Patients with lean nonalcoholic fatty liver disease (NAFLD) demonstrated similar risk for all-cause and cardiovascular-related mortality and higher risk for liver-related mortality than nonlean patients with NAFLD, according to study findings published in Clinical Gastroenterology and Hepatology.
Obesity is a contributing risk factor for development of NAFLD. However, around 40% of patients with NAFLD do not have obesity and 20% have a lean body mass index (BMI). For the current study, lean NAFLD was defined as BMI less than 25 kg/m2.
Recent studies have reported inconsistent outcomes regarding mortality and liver-related events among patients with lean NAFLD, leading to lack of clarity about the clinical course of the disease.
To investigate, researchers conducted a systematic review and meta-analysis of studies published in PubMed, Embase, and Cochrane library databases from inception to May 2022 on mortality and cirrhosis among lean and nonlean patients with NAFLD. The analysis included 10 cohort studies (N=109,151) of patients with NAFLD (lean NAFLD; n=42,112 and nonlean NAFLD; n=67,039).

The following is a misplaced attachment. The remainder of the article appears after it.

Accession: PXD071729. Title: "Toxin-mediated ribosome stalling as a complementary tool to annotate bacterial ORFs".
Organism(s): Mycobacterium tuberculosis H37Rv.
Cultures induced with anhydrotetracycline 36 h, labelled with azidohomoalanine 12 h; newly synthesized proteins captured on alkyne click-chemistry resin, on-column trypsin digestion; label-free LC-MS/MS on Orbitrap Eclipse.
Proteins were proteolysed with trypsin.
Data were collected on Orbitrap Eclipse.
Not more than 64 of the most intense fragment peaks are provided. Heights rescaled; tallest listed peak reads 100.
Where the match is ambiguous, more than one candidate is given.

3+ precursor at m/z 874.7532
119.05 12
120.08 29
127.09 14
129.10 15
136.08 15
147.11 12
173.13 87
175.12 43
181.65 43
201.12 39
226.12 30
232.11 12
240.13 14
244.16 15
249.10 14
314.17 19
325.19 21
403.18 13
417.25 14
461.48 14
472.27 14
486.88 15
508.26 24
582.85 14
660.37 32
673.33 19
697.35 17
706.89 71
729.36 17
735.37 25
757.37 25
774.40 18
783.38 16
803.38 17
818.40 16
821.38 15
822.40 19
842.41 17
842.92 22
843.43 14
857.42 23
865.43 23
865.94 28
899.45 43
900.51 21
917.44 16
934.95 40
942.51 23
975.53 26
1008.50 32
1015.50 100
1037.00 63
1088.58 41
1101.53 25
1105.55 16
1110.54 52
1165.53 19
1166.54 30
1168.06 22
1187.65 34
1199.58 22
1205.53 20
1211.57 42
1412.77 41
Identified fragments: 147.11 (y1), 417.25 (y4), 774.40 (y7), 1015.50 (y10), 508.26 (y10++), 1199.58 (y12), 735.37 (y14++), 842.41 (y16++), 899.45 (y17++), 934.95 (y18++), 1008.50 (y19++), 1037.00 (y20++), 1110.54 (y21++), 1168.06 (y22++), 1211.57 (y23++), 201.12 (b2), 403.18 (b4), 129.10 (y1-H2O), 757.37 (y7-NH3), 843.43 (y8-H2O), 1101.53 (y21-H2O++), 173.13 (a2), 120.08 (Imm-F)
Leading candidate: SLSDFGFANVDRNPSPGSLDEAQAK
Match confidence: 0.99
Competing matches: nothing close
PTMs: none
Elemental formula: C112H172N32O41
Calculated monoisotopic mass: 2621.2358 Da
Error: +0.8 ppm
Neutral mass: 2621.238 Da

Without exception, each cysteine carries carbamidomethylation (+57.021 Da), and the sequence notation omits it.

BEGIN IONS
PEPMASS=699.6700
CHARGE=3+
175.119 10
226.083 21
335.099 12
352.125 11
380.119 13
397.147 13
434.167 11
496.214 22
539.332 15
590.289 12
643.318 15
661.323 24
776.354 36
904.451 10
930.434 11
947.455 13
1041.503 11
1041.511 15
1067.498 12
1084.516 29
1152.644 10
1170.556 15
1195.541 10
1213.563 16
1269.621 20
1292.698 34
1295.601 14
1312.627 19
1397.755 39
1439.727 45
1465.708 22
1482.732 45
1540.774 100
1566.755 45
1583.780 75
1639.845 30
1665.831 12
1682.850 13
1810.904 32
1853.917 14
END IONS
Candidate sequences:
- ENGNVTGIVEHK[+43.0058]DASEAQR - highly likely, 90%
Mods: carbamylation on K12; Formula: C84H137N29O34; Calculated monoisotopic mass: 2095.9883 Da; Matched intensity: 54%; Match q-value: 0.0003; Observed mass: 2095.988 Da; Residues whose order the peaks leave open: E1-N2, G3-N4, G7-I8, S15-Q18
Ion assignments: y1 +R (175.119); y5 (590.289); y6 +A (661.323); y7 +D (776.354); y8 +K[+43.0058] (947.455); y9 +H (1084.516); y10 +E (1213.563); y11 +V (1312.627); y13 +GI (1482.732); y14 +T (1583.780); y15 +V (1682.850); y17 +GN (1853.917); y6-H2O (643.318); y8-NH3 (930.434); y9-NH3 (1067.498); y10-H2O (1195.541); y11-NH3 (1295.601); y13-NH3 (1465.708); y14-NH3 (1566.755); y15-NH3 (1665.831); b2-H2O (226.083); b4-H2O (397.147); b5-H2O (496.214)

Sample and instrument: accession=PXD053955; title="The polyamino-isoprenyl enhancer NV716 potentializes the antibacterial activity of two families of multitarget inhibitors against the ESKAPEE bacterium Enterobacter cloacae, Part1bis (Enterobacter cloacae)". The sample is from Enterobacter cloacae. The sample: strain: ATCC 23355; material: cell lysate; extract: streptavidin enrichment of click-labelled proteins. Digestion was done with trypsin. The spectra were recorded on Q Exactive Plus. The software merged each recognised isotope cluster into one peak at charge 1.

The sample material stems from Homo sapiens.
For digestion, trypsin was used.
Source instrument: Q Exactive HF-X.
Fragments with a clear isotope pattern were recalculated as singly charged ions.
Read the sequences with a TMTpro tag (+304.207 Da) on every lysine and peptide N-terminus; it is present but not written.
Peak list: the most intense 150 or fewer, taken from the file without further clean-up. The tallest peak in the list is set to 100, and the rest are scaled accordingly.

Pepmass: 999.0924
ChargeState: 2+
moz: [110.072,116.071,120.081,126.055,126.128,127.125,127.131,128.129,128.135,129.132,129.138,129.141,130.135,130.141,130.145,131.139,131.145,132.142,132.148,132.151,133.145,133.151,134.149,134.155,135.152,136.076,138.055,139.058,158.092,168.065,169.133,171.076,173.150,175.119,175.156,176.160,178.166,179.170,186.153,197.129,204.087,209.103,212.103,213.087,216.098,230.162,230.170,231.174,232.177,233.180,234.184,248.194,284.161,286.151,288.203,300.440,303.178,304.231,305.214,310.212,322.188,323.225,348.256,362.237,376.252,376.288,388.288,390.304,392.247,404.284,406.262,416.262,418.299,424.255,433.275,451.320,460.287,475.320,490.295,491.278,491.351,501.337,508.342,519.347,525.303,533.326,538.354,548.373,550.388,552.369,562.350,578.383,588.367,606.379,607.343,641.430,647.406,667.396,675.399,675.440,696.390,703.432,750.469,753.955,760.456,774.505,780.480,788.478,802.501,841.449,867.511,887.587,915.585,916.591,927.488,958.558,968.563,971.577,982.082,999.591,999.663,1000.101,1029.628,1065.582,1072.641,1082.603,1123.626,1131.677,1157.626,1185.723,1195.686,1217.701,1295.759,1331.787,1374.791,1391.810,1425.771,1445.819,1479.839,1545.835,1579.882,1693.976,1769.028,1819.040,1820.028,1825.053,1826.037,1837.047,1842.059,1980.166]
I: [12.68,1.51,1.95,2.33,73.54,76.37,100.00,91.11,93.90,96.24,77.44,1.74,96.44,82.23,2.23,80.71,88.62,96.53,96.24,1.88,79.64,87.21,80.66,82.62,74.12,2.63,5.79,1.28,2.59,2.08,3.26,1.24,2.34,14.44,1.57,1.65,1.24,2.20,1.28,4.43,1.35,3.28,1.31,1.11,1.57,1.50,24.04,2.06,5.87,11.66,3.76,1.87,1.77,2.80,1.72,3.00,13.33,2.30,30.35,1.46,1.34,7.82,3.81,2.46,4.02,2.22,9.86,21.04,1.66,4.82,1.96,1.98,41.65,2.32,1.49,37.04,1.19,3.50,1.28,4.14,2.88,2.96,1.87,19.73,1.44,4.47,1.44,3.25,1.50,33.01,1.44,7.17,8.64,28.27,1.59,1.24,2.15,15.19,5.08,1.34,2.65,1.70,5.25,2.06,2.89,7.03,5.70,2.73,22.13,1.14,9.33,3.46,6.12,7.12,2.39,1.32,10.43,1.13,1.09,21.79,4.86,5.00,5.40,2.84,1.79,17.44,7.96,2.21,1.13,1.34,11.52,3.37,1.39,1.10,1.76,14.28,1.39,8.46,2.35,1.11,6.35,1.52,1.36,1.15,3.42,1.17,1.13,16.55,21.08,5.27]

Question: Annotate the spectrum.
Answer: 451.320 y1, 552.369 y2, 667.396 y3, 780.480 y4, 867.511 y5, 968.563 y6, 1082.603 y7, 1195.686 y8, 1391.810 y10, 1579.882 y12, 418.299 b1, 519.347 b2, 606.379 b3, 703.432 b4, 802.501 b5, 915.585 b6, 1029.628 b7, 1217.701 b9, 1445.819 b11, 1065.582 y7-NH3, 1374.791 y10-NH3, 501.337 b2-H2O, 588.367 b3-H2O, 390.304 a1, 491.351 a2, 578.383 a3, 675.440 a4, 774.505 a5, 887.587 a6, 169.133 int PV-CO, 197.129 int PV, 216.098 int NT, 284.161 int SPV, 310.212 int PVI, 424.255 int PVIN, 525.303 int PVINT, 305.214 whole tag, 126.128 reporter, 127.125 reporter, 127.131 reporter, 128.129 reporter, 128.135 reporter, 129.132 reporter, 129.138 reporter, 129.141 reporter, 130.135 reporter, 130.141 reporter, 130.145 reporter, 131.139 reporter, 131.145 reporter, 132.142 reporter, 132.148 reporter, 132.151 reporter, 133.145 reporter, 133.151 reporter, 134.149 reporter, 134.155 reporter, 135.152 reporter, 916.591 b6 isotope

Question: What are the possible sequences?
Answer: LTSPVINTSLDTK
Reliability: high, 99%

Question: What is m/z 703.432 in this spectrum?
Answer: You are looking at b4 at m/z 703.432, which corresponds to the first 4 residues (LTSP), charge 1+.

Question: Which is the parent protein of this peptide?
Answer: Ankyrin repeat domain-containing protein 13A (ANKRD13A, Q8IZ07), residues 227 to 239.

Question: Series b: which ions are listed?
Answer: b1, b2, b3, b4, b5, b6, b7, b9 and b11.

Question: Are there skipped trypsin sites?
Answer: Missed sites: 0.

When comparing mortality outcomes in patients with lean vs nonlean NAFLD, researchers discovered that patients with lean NAFLD had comparable all-cause mortality risks to patients with nonlean NAFLD (relative risk [RR], 1.09; 95% CI, 0.67-1.77) with pooled rates of all-cause mortality of 0.22% among patients with lean NAFLD and 0.15% among patients with nonlean NAFLD.
Compared with patients with nonlean NAFLD, patients with lean NAFLD also had similar risk for incidence of cardiovascular mortality (RR, 1.12; 95% CI, 0.66-1.90) and adverse liver events, including decompensated cirrhosis and hepatocellular carcinoma (HCC; RR, 0.81; 95% CI, 0.50-1.30).
The risk for liver-related mortality was higher among patients with lean NAFLD than nonlean NAFLD (RR, 1.88; 95% CI, 1.02-3.45) with pooled rates of 0.02% and 0.01% in lean and nonlean NAFLD groups, respectively. Compared with lean NAFLD, patients with overweight and NAFLD demonstrated significantly lower risk for liver-related mortality (RR, 0.38; 95% CI, 0.24-0.68), whereas risk among patients with obesity did not significantly differ from patients with lean BMI.
“Clinical interventions should be considered for patients with lean NAFLD as intensively as for those with non-lean NAFLD,” the study authors wrote. “Development of individualized treatment and preventive strategies is warranted, with further understanding of the pathophysiology underlying lean NAFLD.”
Study limitations include the observational design, significant heterogeneity among included studies, and the small number of included studies, which may lead to the inability to measure pooled effect sizes.
Ha J, Yim SY, Karagozian R. Mortality and liver-related events in lean versus non-lean non-alcoholic fatty liver disease: a systematic review and meta-analysis. Clin Gastroenterol Hepatol. Published online November 25, 2022. doi:10.1016/j.cgh.2022.11.019